Presentation is loading. Please wait.

Presentation is loading. Please wait.

Wireless Telegraphy and the defeat of the U-Boat  1914-1918 "The Admiralty are not prepared to take any steps in regards to submarines, because this vessel.

Similar presentations


Presentation on theme: "Wireless Telegraphy and the defeat of the U-Boat  1914-1918 "The Admiralty are not prepared to take any steps in regards to submarines, because this vessel."— Presentation transcript:

1 Wireless Telegraphy and the defeat of the U-Boat  "The Admiralty are not prepared to take any steps in regards to submarines, because this vessel is the weapon of the weaker nation. If, however, this vessel can be rendered practical, the nation which possesses it will cease to be weak, and will became really powerful. More than any other nation we should have to fear the attack of submarines." George Goschen, First Lord of the Admiralty, 1900 Early Holland class submarine

2 Naval Aircraft HMA 1”Mayfly” Wrecked before its first flight Discouraged further development

3 Wireless HMS Defiance Torpedo school Within two years of Jacksons experiments Wireless telegraphy was institutionalised into the Royal Navy

4 Submarines Sunk Ships which survived

5 Detection: Room 40 and the Y intercept stations Excellent intelligence on German submarines expected to be in the area sometimes including the submarines ID number and even the name of the captain. F. Thorpe May 1915: Room 40 was able to follow the track of a U-boat across the North Sea. December 1914: Room 40 well informed about the strength and general location of the U-boat Fleet

6 Convoys “Long range wireless signalling was essential to the effective control of a convoy, its main function being to provide a means by which a convoy could be diverted so as to avoid a locality in which enemy submarines were operating, …” Review of Trade position, Sept 1917 “During the whole war, except for a single occasion,..., no ship escorted by an airship was ever sunk.” Abbott (1989) p.4)

7 16 th Sept 1918 SSZ.1 on patrol Spotted an Oil Spill and followed the track Called patrol boats to support which dropped depth charges on the target area destroying UB.103 Co-ordinated Attack 29 th Sept 1918 R.29 on patrol off the Northumberland Coast. Spotted an oil patch on the water and signalled a nearby destroyer HMS Ouse to join the attack. A second destroyer HMS Star also joined the attack sinking UB.115

8 Types of airborne Wireless Transmitters and Receivers Transmitters Type 12 Aircraft Set Type 50 Type 51 Type 52 – 40 watts Type 53 – 500 watts Type 54a – 200 watts Type 54b – 100 watts Receivers Type T Type Ta Type Tb Type Tc Type Td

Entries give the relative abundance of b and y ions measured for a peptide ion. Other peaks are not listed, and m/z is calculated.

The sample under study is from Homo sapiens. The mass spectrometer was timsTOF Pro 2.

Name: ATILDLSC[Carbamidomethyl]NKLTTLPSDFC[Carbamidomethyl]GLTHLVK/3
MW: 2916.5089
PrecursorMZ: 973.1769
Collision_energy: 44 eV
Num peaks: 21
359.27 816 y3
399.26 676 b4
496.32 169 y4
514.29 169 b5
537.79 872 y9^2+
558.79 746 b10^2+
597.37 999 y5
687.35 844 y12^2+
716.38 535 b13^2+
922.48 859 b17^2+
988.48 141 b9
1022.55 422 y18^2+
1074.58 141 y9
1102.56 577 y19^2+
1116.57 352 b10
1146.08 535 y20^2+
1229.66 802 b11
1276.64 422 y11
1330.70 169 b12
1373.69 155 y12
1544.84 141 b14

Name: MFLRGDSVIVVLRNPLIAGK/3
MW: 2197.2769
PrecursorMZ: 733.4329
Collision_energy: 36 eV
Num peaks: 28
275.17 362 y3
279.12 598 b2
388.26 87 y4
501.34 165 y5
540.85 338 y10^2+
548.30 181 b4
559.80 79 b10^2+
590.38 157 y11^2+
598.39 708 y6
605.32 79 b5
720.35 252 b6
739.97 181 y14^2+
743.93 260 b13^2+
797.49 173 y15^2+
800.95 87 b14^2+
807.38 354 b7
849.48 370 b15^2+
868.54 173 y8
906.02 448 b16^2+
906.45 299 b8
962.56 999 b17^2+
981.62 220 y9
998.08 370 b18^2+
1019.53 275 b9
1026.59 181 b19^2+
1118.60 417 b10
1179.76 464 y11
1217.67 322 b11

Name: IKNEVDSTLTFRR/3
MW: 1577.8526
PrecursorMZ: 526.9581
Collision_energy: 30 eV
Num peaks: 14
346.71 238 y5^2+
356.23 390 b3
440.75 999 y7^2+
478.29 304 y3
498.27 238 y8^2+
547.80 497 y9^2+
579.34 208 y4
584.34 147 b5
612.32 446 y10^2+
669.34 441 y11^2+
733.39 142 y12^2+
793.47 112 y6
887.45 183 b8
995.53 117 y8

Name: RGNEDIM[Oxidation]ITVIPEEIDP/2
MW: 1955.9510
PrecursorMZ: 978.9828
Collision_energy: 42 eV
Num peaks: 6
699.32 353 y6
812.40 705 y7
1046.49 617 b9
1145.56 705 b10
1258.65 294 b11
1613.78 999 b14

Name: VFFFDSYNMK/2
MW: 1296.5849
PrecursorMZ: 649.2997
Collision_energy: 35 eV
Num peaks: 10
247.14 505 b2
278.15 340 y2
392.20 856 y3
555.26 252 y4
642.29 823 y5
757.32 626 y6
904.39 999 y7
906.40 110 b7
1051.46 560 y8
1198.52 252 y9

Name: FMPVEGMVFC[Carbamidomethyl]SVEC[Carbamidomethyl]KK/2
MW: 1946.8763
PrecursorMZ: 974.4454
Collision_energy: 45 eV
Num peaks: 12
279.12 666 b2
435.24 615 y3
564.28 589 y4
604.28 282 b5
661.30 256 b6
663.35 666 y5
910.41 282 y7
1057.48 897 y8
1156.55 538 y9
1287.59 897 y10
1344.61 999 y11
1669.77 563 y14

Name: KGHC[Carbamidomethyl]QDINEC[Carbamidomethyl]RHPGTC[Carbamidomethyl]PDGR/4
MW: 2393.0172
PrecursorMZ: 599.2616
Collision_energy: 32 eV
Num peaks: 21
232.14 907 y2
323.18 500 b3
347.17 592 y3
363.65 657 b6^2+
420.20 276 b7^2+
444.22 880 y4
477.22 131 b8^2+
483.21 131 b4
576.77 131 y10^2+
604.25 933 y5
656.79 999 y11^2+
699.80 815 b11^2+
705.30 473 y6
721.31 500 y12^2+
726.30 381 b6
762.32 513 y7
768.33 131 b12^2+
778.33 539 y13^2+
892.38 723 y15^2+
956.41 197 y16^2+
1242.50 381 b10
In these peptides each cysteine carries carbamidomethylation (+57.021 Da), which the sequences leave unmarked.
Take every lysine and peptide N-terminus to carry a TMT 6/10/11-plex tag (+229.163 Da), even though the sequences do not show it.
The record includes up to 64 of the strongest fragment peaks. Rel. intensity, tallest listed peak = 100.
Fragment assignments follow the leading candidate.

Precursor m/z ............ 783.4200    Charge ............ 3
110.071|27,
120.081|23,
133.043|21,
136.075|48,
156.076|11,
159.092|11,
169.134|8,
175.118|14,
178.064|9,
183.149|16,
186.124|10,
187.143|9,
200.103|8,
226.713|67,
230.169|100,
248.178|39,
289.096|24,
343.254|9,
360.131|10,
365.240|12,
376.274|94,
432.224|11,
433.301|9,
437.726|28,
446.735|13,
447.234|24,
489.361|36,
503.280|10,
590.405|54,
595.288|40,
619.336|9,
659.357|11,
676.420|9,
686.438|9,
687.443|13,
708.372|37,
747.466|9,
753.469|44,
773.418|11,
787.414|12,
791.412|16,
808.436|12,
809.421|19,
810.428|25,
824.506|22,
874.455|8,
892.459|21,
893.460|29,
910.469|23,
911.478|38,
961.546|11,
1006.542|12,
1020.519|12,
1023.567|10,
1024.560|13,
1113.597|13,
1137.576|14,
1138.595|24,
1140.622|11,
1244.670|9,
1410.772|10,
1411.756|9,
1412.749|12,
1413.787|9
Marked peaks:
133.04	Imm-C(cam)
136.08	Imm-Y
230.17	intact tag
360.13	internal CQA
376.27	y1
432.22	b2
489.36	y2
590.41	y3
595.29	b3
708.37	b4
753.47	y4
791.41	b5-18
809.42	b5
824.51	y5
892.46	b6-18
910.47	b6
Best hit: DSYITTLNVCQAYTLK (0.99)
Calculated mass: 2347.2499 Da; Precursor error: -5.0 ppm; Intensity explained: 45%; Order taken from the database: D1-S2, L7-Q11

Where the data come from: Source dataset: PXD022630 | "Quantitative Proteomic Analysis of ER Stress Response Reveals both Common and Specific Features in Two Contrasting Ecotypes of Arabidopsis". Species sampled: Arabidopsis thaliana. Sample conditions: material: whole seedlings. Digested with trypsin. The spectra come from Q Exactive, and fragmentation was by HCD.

9 The radio equipment in the Cranwell airships consisted of, [...], a type TC crystal receiver with a Brown’s Relay amplifier and a type 52B spark transmitter. The radio equipment of the Calshot flying-boats consisted of a thermionic valve receiver and a type 52B spark transmitter. The equipment of a wireless operator going on patrol... included... a close fitting leather helmet with attached brown’s adjustable diaphragm earphones, a large, accurate and waterproof patrol issue watch, an 8cell fully charged lead-acid accumulator,..., a lead weighted code book, and an Aldis lamp. Air Mechanic F. Thorpe Wireless operator on airships and flying boats Based at RNAS Calshot and RNAS Cranwell

10 Conclusions: The defeat of the U-boat threat in the First World War relied on a variety of technologies; some new some slightly older, combined with a new tactical approach. The use of aircraft as reconnaissance and weapons platforms The introduction of Convoys The use of W/T to re-rout convoys round suspected U-boat positions The use of W/T to co-ordinate attacks between ships and aircraft

11 There is still an enormous amount of research to be conducted on this topic. Following the War the efforts and results achieved by Room 40 were downplayed in order to hide the advances made in wireless direction finding and British Code Breaking. The Admiralty also downplayed the significance of the U-boat threat, not wishing to reveal how successful unrestricted submarine warfare was or how close it had come to defeating the Royal Navy. However

12 Marconi wireless operators often stayed at their posts transmitting and receiving messages even under fire. John McMillan: Wireless operator S.S. Wayfarer March 1915 The safety of the ship was “due to the promptness with which wireless enabled her to summon assistance.” Wireless room on a Cunard Liner


Download ppt "Wireless Telegraphy and the defeat of the U-Boat  1914-1918 "The Admiralty are not prepared to take any steps in regards to submarines, because this vessel."

Similar presentations


Ads by Google